I was a cook at the Pour House in early 1975 , and if Al Capone’s daughter did not have a piece of that joint, well... I was lied too. I believed then. I was just eighteen, and had already decided that I did not want to tend bar. They tried me as soon as I turned 18, but I hated it.
I was a cook at seventeen after starting with pots at fifteen. I was running the kitchen at the Pour House ...part owned by Dave Monieer, but I did not know that until he came into the kitchen in his trench coat and introduced himself.
I had quit another one of his eateries six months earlier, on principal. His crew had over fifty joints, all skimming the crap out of the SONJ. The SONJ did nothing about it. They stole with military precision, and gave us jobs in the places they sucked up like an anteater.
I was a prodigy, already a legend in my small very rich white town. I did nothing to deserve this except not study, and not play football, or own more than three shirts. I partied. I ran parties, and good ones. I knew the hospitality business...it was what I did for a living.
I had committed to Signal Corps at fifteen, not knowing then that Dave Monieer had done two years at West Point before trading up to Cornell for hospitality. I was already washing pots at fifteen under a retired Army chef after a summer of fish killing on Charlie’s Lazy Bones...his “retirement” project after being head of civilian HR for the GSA’s massive secret procurement operation that was attached to the fort...Charlie was a D day Bronze Star winner...Signal Corps.But I did not know it then.
I had never heard of Mary Elizabeth Bowser, nor did I know that Grant was an artist, but I did know wig wag, but not well enough to have passed the course that I had passed and never wagged again. Morse code was beyond me too.
Billions and billions of dollars...Cold War Dollars, kept both the bar and table service of the Pour House full, and earned me a cheap ride to Daytona Beach in 1975 not long after putting on a tie and eating at the Surf Club on my eighteenth Birthday with a fellow prodigy who was already managing a busy Italian place on Ocean Avenue at seventeen.
Paterno and I went to Daytona in 1975 to look at Clemson, or so that was the story. It was in Datona that we saw The Sting. I learned more watching that movie than I did in two and a half years of Spanish. Paterno did not get it, as he did not have to. His father had been a MASH surgeon, was running our little hospital...and was soon to also be Mayor of our town. Paterno was his oldest son, and a good kid. I had his back in school, and he had a car that the restaurant bought him. We were a a force like that town had never seen. Neither one of us played football.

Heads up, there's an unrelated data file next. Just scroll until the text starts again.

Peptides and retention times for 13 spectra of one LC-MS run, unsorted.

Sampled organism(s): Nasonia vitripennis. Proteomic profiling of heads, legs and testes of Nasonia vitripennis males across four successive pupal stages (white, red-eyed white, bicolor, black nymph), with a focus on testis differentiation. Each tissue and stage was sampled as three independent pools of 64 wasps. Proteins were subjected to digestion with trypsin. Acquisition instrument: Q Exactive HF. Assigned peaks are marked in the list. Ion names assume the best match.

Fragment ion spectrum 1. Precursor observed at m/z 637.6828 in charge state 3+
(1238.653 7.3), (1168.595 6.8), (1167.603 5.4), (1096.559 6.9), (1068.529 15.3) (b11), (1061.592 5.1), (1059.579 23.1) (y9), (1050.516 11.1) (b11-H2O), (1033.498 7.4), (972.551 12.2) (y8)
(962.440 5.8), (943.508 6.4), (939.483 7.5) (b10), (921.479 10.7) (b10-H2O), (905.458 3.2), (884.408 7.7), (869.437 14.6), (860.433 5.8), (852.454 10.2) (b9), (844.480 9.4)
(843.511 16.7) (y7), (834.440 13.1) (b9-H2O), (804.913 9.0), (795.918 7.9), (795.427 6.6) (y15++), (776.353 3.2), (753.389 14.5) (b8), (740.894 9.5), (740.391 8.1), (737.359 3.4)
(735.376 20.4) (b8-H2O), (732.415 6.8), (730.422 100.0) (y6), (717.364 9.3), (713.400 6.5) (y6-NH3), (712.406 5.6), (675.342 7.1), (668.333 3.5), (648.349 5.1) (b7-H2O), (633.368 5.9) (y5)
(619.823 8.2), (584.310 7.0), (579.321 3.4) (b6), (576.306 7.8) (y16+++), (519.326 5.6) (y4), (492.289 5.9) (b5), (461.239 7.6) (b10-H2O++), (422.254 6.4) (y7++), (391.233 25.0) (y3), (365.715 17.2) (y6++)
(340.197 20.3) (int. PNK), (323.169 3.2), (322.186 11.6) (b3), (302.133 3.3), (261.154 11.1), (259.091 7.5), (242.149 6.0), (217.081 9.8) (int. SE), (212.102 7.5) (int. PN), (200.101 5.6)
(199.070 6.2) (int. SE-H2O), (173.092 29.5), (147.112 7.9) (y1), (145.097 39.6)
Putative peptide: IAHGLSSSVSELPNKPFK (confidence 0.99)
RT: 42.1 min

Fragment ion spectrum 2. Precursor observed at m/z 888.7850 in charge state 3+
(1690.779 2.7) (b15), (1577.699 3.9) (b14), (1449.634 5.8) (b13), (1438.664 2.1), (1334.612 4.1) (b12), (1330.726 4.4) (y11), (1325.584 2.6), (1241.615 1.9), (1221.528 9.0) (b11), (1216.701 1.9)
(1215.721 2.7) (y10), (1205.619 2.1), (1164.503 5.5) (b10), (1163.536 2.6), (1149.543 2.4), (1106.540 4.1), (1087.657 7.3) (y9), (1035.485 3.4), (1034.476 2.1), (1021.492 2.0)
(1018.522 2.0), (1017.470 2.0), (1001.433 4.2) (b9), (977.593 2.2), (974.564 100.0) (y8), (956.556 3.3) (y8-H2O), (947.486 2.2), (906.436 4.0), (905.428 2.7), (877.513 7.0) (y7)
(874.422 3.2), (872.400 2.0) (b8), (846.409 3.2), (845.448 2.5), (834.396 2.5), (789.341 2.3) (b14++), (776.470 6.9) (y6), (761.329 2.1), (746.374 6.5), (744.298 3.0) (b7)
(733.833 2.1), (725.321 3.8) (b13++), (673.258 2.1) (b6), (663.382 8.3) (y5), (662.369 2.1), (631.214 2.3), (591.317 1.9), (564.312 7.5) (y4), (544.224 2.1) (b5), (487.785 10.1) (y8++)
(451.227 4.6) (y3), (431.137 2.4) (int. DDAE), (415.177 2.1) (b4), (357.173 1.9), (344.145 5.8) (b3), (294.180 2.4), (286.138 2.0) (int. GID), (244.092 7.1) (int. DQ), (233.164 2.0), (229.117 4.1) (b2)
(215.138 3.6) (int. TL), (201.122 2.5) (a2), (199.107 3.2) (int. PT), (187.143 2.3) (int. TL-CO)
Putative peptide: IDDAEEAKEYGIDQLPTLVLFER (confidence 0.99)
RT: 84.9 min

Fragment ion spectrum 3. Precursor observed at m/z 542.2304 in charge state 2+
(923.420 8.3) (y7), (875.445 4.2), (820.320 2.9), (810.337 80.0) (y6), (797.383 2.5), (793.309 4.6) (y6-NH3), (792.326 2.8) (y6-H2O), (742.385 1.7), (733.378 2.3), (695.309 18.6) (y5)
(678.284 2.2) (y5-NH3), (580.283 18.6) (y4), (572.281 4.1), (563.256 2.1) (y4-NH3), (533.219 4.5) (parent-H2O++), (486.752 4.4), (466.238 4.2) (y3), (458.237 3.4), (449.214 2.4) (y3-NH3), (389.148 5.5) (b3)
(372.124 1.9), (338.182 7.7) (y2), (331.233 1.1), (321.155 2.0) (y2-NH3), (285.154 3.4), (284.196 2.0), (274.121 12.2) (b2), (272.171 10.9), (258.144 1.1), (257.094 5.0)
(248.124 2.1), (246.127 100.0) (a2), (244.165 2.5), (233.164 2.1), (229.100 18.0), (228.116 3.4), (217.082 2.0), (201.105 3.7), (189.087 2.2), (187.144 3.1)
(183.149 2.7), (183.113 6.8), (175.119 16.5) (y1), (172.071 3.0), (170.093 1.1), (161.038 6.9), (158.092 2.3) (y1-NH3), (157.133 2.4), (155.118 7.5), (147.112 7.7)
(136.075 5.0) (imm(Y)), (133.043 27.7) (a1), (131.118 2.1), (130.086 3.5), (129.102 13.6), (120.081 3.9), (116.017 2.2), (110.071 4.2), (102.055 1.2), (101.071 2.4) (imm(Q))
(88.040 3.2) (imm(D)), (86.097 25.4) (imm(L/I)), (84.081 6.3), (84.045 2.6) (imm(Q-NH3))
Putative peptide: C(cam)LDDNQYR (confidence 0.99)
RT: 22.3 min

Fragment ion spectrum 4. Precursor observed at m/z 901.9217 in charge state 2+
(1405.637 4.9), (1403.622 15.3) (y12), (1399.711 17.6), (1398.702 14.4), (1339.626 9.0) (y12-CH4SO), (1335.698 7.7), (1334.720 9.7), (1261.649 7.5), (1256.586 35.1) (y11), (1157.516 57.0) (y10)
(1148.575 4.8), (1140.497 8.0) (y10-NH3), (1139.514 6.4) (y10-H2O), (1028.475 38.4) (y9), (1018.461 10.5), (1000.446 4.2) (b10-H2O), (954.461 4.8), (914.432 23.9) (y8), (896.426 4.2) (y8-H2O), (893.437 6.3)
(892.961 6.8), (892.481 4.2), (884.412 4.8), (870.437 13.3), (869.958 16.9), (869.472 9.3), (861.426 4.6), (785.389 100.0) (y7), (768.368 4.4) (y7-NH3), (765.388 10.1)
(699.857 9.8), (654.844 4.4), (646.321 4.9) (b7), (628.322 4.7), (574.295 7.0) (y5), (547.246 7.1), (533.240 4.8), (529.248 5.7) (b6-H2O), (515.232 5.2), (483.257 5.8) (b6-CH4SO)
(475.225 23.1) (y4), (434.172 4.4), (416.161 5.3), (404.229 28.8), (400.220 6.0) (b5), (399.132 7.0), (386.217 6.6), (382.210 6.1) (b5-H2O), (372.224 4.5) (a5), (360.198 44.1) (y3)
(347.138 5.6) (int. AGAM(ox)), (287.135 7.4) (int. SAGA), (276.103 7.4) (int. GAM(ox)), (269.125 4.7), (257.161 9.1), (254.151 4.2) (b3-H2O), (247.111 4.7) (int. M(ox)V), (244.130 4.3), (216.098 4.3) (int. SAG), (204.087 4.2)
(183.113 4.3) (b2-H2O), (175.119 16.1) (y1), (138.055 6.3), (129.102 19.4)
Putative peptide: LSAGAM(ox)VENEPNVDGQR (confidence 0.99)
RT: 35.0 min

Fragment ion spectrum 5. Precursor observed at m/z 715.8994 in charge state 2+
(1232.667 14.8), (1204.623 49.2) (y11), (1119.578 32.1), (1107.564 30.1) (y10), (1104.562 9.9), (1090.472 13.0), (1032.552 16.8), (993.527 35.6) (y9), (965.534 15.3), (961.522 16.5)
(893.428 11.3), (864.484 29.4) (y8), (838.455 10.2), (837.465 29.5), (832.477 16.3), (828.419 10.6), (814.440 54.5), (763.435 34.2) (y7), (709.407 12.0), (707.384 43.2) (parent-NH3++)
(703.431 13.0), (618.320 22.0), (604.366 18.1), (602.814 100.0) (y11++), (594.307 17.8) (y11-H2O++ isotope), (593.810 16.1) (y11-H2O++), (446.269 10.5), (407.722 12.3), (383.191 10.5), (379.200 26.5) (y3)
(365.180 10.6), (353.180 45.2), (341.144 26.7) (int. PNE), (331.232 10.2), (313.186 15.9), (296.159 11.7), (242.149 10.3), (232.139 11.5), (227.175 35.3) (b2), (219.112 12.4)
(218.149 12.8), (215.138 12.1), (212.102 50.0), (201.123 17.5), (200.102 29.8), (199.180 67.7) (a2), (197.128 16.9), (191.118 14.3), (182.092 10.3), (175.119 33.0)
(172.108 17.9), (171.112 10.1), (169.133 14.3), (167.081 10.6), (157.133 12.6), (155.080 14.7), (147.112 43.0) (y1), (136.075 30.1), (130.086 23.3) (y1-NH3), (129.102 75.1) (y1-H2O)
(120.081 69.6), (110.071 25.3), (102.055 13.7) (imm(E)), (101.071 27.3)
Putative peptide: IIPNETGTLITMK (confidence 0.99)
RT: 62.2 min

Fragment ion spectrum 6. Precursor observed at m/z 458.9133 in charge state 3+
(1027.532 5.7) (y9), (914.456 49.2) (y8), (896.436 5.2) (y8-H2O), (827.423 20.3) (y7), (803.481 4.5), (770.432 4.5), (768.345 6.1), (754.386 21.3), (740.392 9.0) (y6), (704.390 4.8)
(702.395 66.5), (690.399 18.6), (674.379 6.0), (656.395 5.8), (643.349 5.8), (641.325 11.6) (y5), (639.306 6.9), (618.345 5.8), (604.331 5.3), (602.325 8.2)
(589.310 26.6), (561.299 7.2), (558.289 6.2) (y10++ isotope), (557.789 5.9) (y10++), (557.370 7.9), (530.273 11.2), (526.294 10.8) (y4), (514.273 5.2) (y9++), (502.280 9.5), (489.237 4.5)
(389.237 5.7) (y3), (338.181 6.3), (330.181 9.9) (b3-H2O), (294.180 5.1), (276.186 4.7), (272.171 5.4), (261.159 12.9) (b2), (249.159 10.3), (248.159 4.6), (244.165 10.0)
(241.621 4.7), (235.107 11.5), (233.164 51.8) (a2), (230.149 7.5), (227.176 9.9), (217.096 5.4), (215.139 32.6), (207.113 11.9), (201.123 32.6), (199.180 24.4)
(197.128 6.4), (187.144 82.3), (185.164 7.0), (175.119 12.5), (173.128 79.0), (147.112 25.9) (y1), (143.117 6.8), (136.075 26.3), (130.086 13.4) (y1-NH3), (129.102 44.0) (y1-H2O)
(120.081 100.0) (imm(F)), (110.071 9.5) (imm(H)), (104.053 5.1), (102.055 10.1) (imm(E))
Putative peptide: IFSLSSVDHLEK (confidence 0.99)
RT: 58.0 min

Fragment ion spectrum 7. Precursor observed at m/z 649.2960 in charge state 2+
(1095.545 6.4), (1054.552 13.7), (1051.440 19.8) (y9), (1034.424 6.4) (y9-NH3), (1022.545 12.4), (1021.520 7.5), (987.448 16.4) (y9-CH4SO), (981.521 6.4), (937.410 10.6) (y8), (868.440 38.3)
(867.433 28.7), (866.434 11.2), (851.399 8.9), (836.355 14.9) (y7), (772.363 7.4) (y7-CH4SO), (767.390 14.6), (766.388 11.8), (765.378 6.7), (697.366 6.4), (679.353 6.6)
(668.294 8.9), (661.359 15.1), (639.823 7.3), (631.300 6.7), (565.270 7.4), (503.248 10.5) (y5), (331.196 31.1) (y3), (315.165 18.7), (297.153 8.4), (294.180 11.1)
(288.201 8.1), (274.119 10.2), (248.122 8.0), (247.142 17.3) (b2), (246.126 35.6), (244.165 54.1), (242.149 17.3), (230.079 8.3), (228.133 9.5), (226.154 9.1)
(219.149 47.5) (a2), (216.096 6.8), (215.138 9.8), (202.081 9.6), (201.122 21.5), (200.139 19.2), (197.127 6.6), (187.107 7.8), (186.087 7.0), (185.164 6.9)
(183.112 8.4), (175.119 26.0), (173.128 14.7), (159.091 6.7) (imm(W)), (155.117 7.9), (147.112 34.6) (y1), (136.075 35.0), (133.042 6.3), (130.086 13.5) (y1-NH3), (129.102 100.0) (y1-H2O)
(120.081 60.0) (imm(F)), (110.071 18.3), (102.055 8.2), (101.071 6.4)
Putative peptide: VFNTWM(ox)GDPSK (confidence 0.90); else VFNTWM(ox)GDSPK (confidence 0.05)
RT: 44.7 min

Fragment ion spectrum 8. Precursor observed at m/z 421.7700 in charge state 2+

I got The Sting becuase I was a story guy. I love stories, campfires, songs, and skits. I was also bullied and passive aggressive. I was a planner. I had to be. I got even, or planned to.
Little people need big plays...hope, dreams, and plans. We toil away at the sink and stove dreaming, imagining and then the pot boils and we get back to it, but we never give up, and always show up...unless we are in Datona when we are supposed to be at Clemson.
Paterno did graduate Clemson. I did own a restaurant, but of course the long play plays on. I was not The Entertainer but I was learning how to be stand up as the MIC made me all they thought they could, because they could. I was not a doctor’s son. I had said yes to Signal Corps...but wound up in the private sector. I’ve been stung a lot harder than I would have liked, and learned the ropes from the bottom, on the bottom. I kind of like it here. I have friends in low places; dreamers, planners...all weathering it out; not driving.
The long play...It’s Jazz. Some of us read music. We mostly play by ear, and cue by eye. We practice, we love, we bleed. There is no script, but we all hope for a just and happy ending, you know...like The Sting.